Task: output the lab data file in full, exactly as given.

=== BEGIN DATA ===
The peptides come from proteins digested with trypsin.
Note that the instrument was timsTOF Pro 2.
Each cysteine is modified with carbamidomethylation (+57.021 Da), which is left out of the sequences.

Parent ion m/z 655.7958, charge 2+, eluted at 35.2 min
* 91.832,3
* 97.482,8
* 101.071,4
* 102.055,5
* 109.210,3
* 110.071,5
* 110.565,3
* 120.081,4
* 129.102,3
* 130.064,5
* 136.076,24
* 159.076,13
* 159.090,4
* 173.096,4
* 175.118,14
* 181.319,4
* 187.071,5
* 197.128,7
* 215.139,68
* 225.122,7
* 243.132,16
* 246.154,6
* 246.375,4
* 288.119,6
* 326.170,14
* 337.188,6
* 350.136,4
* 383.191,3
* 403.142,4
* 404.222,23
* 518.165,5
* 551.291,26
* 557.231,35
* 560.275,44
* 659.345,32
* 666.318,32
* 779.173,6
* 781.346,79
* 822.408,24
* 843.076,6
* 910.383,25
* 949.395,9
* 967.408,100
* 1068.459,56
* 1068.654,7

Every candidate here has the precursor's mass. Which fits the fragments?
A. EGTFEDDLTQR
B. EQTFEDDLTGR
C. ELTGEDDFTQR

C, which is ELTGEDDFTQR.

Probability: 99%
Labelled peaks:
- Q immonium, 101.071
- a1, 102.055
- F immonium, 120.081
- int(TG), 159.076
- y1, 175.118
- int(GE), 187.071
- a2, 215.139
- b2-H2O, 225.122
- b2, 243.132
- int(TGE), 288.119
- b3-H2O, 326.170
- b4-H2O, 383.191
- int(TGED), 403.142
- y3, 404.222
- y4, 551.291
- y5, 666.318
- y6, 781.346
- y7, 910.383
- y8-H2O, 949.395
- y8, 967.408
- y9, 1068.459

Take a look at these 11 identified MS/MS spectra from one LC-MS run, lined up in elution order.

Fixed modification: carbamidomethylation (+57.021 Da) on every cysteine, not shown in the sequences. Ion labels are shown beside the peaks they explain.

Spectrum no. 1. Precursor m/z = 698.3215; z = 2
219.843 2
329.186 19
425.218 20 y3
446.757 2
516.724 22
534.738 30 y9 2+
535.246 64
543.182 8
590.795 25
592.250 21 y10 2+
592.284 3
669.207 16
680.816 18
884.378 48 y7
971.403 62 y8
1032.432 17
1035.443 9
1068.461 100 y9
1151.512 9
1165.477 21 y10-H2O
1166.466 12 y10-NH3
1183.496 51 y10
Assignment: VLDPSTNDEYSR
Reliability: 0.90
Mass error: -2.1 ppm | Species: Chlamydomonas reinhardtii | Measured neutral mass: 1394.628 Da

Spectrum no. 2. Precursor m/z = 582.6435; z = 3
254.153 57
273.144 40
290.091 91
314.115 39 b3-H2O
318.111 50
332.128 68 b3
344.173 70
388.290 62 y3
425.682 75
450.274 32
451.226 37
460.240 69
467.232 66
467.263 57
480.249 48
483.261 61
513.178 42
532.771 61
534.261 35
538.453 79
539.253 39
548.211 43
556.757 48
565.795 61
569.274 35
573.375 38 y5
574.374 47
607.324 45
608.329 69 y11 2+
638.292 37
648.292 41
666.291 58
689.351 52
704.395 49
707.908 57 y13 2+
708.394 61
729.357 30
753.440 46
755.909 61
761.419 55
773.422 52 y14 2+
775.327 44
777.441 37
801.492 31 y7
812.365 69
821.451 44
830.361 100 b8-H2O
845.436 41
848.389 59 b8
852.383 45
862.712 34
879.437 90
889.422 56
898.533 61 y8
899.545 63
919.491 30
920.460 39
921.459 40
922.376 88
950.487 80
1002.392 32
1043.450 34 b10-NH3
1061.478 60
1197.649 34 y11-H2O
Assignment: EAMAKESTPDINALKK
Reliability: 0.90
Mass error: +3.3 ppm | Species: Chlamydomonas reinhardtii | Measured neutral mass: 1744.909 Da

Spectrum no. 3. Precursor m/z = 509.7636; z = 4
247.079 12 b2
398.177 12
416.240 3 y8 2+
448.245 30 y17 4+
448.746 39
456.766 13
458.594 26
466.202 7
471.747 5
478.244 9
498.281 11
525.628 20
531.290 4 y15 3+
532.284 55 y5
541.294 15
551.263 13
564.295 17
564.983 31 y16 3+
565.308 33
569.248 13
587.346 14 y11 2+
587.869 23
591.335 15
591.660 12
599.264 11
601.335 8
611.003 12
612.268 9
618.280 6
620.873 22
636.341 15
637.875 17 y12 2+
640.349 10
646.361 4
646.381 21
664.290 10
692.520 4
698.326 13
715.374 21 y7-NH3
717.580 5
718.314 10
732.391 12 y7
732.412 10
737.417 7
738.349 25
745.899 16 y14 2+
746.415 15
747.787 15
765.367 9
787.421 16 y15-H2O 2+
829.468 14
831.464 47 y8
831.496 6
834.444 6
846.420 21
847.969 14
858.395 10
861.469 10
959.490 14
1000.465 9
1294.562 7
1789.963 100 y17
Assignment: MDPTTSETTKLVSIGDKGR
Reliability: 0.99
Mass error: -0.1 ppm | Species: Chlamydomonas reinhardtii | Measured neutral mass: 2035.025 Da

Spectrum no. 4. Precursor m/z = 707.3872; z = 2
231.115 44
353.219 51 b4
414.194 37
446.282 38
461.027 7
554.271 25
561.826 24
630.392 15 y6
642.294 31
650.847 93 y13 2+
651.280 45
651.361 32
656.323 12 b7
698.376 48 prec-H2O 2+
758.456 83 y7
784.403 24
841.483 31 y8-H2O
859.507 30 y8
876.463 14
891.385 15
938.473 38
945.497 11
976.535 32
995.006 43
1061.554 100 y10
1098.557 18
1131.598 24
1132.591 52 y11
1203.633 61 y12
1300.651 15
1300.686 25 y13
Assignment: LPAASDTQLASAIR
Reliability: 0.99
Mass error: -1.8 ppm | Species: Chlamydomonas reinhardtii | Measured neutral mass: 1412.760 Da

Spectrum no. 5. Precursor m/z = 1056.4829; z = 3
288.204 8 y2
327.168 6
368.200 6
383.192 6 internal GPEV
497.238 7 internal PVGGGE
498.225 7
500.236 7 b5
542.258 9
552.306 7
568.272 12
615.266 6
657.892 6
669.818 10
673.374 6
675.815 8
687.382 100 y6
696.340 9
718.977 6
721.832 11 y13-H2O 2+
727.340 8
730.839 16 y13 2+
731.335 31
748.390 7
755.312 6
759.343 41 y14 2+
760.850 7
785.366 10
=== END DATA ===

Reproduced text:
The peptides come from proteins digested with trypsin.
Note that the instrument was timsTOF Pro 2.
Each cysteine is modified with carbamidomethylation (+57.021 Da), which is left out of the sequences.

Parent ion m/z 655.7958, charge 2+, eluted at 35.2 min
* 91.832,3
* 97.482,8
* 101.071,4
* 102.055,5
* 109.210,3
* 110.071,5
* 110.565,3
* 120.081,4
* 129.102,3
* 130.064,5
* 136.076,24
* 159.076,13
* 159.090,4
* 173.096,4
* 175.118,14
* 181.319,4
* 187.071,5
* 197.128,7
* 215.139,68
* 225.122,7
* 243.132,16
* 246.154,6
* 246.375,4
* 288.119,6
* 326.170,14
* 337.188,6
* 350.136,4
* 383.191,3
* 403.142,4
* 404.222,23
* 518.165,5
* 551.291,26
* 557.231,35
* 560.275,44
* 659.345,32
* 666.318,32
* 779.173,6
* 781.346,79
* 822.408,24
* 843.076,6
* 910.383,25
* 949.395,9
* 967.408,100
* 1068.459,56
* 1068.654,7

Every candidate here has the precursor's mass. Which fits the fragments?
A. EGTFEDDLTQR
B. EQTFEDDLTGR
C. ELTGEDDFTQR

C, which is ELTGEDDFTQR.

Probability: 99%
Labelled peaks:
- Q immonium, 101.071
- a1, 102.055
- F immonium, 120.081
- int(TG), 159.076
- y1, 175.118
- int(GE), 187.071
- a2, 215.139
- b2-H2O, 225.122
- b2, 243.132
- int(TGE), 288.119
- b3-H2O, 326.170
- b4-H2O, 383.191
- int(TGED), 403.142
- y3, 404.222
- y4, 551.291
- y5, 666.318
- y6, 781.346
- y7, 910.383
- y8-H2O, 949.395
- y8, 967.408
- y9, 1068.459

Take a look at these 11 identified MS/MS spectra from one LC-MS run, lined up in elution order.

Fixed modification: carbamidomethylation (+57.021 Da) on every cysteine, not shown in the sequences. Ion labels are shown beside the peaks they explain.

Spectrum no. 1. Precursor m/z = 698.3215; z = 2
219.843 2
329.186 19
425.218 20 y3
446.757 2
516.724 22
534.738 30 y9 2+
535.246 64
543.182 8
590.795 25
592.250 21 y10 2+
592.284 3
669.207 16
680.816 18
884.378 48 y7
971.403 62 y8
1032.432 17
1035.443 9
1068.461 100 y9
1151.512 9
1165.477 21 y10-H2O
1166.466 12 y10-NH3
1183.496 51 y10
Assignment: VLDPSTNDEYSR
Reliability: 0.90
Mass error: -2.1 ppm | Species: Chlamydomonas reinhardtii | Measured neutral mass: 1394.628 Da

Spectrum no. 2. Precursor m/z = 582.6435; z = 3
254.153 57
273.144 40
290.091 91
314.115 39 b3-H2O
318.111 50
332.128 68 b3
344.173 70
388.290 62 y3
425.682 75
450.274 32
451.226 37
460.240 69
467.232 66
467.263 57
480.249 48
483.261 61
513.178 42
532.771 61
534.261 35
538.453 79
539.253 39
548.211 43
556.757 48
565.795 61
569.274 35
573.375 38 y5
574.374 47
607.324 45
608.329 69 y11 2+
638.292 37
648.292 41
666.291 58
689.351 52
704.395 49
707.908 57 y13 2+
708.394 61
729.357 30
753.440 46
755.909 61
761.419 55
773.422 52 y14 2+
775.327 44
777.441 37
801.492 31 y7
812.365 69
821.451 44
830.361 100 b8-H2O
845.436 41
848.389 59 b8
852.383 45
862.712 34
879.437 90
889.422 56
898.533 61 y8
899.545 63
919.491 30
920.460 39
921.459 40
922.376 88
950.487 80
1002.392 32
1043.450 34 b10-NH3
1061.478 60
1197.649 34 y11-H2O
Assignment: EAMAKESTPDINALKK
Reliability: 0.90
Mass error: +3.3 ppm | Species: Chlamydomonas reinhardtii | Measured neutral mass: 1744.909 Da

Spectrum no. 3. Precursor m/z = 509.7636; z = 4
247.079 12 b2
398.177 12
416.240 3 y8 2+
448.245 30 y17 4+
448.746 39
456.766 13
458.594 26
466.202 7
471.747 5
478.244 9
498.281 11
525.628 20
531.290 4 y15 3+
532.284 55 y5
541.294 15
551.263 13
564.295 17
564.983 31 y16 3+
565.308 33
569.248 13
587.346 14 y11 2+
587.869 23
591.335 15
591.660 12
599.264 11
601.335 8
611.003 12
612.268 9
618.280 6
620.873 22
636.341 15
637.875 17 y12 2+
640.349 10
646.361 4
646.381 21
664.290 10
692.520 4
698.326 13
715.374 21 y7-NH3
717.580 5
718.314 10
732.391 12 y7
732.412 10
737.417 7
738.349 25
745.899 16 y14 2+
746.415 15
747.787 15
765.367 9
787.421 16 y15-H2O 2+
829.468 14
831.464 47 y8
831.496 6
834.444 6
846.420 21
847.969 14
858.395 10
861.469 10
959.490 14
1000.465 9
1294.562 7
1789.963 100 y17
Assignment: MDPTTSETTKLVSIGDKGR
Reliability: 0.99
Mass error: -0.1 ppm | Species: Chlamydomonas reinhardtii | Measured neutral mass: 2035.025 Da

Spectrum no. 4. Precursor m/z = 707.3872; z = 2
231.115 44
353.219 51 b4
414.194 37
446.282 38
461.027 7
554.271 25
561.826 24
630.392 15 y6
642.294 31
650.847 93 y13 2+
651.280 45
651.361 32
656.323 12 b7
698.376 48 prec-H2O 2+
758.456 83 y7
784.403 24
841.483 31 y8-H2O
859.507 30 y8
876.463 14
891.385 15
938.473 38
945.497 11
976.535 32
995.006 43
1061.554 100 y10
1098.557 18
1131.598 24
1132.591 52 y11
1203.633 61 y12
1300.651 15
1300.686 25 y13
Assignment: LPAASDTQLASAIR
Reliability: 0.99
Mass error: -1.8 ppm | Species: Chlamydomonas reinhardtii | Measured neutral mass: 1412.760 Da

Spectrum no. 5. Precursor m/z = 1056.4829; z = 3
288.204 8 y2
327.168 6
368.200 6
383.192 6 internal GPEV
497.238 7 internal PVGGGE
498.225 7
500.236 7 b5
542.258 9
552.306 7
568.272 12
615.266 6
657.892 6
669.818 10
673.374 6
675.815 8
687.382 100 y6
696.340 9
718.977 6
721.832 11 y13-H2O 2+
727.340 8
730.839 16 y13 2+
731.335 31
748.390 7
755.312 6
759.343 41 y14 2+
760.850 7
785.366 10